DRI: Removal of activists' tents represents unjustified interference with demonstrators’ rights

Monitors of the Democracy Research Institute observed a rally held by members of the Giorgi Vashadze - Strategy Builder Party on October 5.

The purpose of the rally was to protest against the fine of up to GEL 100,000 imposed on the party by the Municipal Inspection of the City Hall and the rule of Kakhi Kaladze, who was accused by the organizers of the rally of corrupt deals and support for banking monopoly.

About 50 people took part in the rally. Up to 150 patrol and criminal police officers were mobilized around the City Hall building.

The rally started at about 1:00 pm and was going on in a calm atmosphere. However, the law enforcement officers blocked the City Hall entrance with iron barriers from the very beginning, so that the protesters were not allowed to enter the building. Many of the instructions of the law enforcement officials were imperfect and did not comply with the law. For example, when demonstrators wanted to leave an application at the Chancellery, one of the patrol inspectors checked the form of the application and the content and type of the attachment instead of an authorized employee of the City Hall.

Use of force and illegally detained demonstrators

The situation escalated after protesters set up party-branded tents on the sidewalks in the vicinity of the City Hall. In response, law enforcement officers began dismantling the tents and arrested two activists on the ground of disobeying a lawful request.[1] The officers also detained two demonstrators, including Paata Manjgaladze, who enjoys immunity under the Election Code and who was later released from the temporary detention isolator without presenting any document, which would legally assess his detention. Law enforcement officers also stopped detaining another person without any relevant documentation, after the latter felt bad and was provided medical assistance.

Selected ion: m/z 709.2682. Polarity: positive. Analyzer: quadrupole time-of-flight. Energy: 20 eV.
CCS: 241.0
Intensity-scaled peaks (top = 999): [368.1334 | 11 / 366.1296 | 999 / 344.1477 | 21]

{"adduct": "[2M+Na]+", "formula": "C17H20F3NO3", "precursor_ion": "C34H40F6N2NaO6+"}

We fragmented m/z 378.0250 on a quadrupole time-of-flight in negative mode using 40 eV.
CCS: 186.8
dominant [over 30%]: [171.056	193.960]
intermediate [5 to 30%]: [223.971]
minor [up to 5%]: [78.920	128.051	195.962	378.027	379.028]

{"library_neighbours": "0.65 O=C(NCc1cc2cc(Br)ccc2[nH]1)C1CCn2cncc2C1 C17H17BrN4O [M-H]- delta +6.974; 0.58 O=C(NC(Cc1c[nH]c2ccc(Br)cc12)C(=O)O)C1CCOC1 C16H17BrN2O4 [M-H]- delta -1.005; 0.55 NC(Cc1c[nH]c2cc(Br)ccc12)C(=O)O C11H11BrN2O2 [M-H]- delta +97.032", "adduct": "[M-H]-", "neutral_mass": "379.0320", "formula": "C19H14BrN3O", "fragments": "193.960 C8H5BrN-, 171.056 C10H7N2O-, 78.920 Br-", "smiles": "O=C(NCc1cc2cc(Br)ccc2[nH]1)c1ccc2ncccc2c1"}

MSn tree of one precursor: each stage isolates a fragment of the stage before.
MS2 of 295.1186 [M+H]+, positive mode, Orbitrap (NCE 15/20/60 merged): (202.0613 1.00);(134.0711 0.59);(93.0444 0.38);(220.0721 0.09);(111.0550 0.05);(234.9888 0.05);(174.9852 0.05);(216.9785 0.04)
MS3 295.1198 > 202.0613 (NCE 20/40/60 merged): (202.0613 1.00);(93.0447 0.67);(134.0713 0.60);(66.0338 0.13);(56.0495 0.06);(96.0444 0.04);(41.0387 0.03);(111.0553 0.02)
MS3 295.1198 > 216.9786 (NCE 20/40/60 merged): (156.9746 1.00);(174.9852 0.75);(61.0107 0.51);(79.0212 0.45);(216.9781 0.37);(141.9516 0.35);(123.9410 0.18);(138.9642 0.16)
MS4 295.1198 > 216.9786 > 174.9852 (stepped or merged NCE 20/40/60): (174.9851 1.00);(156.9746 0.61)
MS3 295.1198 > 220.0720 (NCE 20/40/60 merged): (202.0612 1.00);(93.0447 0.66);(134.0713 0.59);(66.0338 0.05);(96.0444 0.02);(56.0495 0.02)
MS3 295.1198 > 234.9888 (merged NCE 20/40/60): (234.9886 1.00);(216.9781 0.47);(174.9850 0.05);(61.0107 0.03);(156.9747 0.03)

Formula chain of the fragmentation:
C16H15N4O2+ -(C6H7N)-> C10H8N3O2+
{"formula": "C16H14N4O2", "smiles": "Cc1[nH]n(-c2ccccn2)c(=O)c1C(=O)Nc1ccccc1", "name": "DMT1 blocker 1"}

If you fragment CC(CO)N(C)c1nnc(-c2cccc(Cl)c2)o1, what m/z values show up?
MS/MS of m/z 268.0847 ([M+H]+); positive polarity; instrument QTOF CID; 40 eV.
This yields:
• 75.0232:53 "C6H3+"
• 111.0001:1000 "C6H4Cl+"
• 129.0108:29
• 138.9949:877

Use of light construction tents by demonstrators and the legality of sanctions

Police officers violently dismantled the light tents constructed by activists. The Municipal Inspection of the City Hall fined the party GEL 1000 for setting up the tents.[2]

Article 17 of the Constitution protects the right of a person to choose himself/herself the form, means and place of expression of opinion. In particular, it is enshrined in the law that a person has the right to express his/her opinion publicly and peacefully on the part of the street and in the form he/she deems appropriate. Opinions can be expressed not only through talking or making statements, but also in a silent form or by building temporary constructions.[3]

The Democracy Research Institute considers that in the given case, the removal of the protesters' tents by the patrol police and the imposition of a fine by the City Hall Municipal Inspection constituted an unjustified interference with the right of demonstrators to express and assemble and illegally restricted the demonstrators’ right to express their opinion publicly and peacefully in a form that they deemed appropriate and which was not contrary to law.

Accordingly, the Democracy Research Institute calls on:

The Ministry of Internal Affairs 

  • To protect the rights of demonstrators and ensure their effective realization within the law, in any form, including in verbal or written form, as well as by silent or other lawful action
  • Not to arrest demonstrators without legal grounds or justification


The Tbilisi Municipality City Hall 

  • To comply with the Law of Georgia on Assemblies and Demonstrations and stop fining peaceful demonstrators for using light construction tents
  • To abolish the administrative violation document drawn up by the Municipal Inspection for the arbitrary change of the appearance of Tbilisi Municipality by the political party - Giorgi Vashadze - Strategy Builder.


[1] Article 173 of the Administrative Offences Code of Georgia.

[2] Action referred to in the third part of Article 1503of the Administrative Offences Code of Georgia.

[3] Tbilisi Court of Appeal, ruling N3b/170-18 of February 9, 2018